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VRF market will outgrow chillers in the Middle East

The VRF market is growing at around 10% to 12% when compared to the HVAC industry, which is growing at around 6% to 7%, said Moan Abraham, VP and GM for Air Conditioning at Hisense Middle East

Moan Abraham, VP and GM for Air Conditioning atHisense Middle East.
Moan Abraham, VP and GM for Air Conditioning atHisense Middle East.

The VRF market is growing at around 10% to 12% when compared to the HVAC industry, which is growing at around 6% to 7%, said Moan Abraham, VP and GM for Air Conditioning at Hisense Middle East.

Abraham was talking during the launch of its new generation G+ high-ambient series of VRF systems at the Big 5 tradeshow and exhibition in Dubai.

He said that VRFs are occupying the chillier and the residential one-on-one splits' market space.

He said: "VRF in the residential market is growing exponentially. Earlier when apartments used three or four split ACs, now they use a mini VRF system. The VRF market is going to outgrow the chiller market in the Middle East region."

China-headquartered Hisense has a 20% market share in China, said Abraham. He said: "China is also dominating the VRF market, with VRF technology and the production."

Talking about the HVAC market in general, Abraham said: "The HVAC market is a growing industry in the Middle East. There is a housing shortage here. There is now going to be rebuilding in some countries. The housing demand drives the growth of residential AC market

"Another thing is the replacement market. ACs are battered by the high ambient temperatures they are operating in. So after 4 to 5 years, they need to be replaced. So there is a new build and there is a replacement market.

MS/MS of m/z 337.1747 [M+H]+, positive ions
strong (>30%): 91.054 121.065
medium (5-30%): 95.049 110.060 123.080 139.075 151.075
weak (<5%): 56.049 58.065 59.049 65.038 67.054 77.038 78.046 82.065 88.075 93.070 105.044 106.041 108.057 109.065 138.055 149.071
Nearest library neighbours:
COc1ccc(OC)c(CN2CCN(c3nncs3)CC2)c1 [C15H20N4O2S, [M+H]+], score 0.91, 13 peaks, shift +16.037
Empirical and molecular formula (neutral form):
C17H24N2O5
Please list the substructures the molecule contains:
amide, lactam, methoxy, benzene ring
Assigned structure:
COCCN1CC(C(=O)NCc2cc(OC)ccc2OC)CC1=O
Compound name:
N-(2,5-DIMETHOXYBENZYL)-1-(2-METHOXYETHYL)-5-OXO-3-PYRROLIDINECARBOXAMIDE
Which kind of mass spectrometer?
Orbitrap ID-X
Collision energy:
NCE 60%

"In a mature market like US, the replacement market is 70 to 80% and the new build is 20 to 30%. Here, it is the opposite. In the MEA region, the market size for air conditioning is 8 million units, of which 7.2 million is produced and shipped from china into this region."

Citing some of the challenges facing the HVAC sector in the Middle East region, Abraham said: "The first challenge is customer satisfaction. We should be able to provide quick turn around service. This region can not afford to be without air conditioning. 

"The second big challenge is the acceptance of Chinese brand. The third biggest challenge is the continuous change in regulations. Here, in the Middle east we have more than seven to eight regulatory bodies.

"So I guess what Gmark has done is a good initiative. Now, for safety of products we have Gmark, which makes the market uniform. For commercial ACs, the Gmark regulations will be coming.

"However, for the residential range, there is no unified regulation. If there is a unified regulation for this region, then it gives the manufacturers more flexibility to come up with more innovative products."

 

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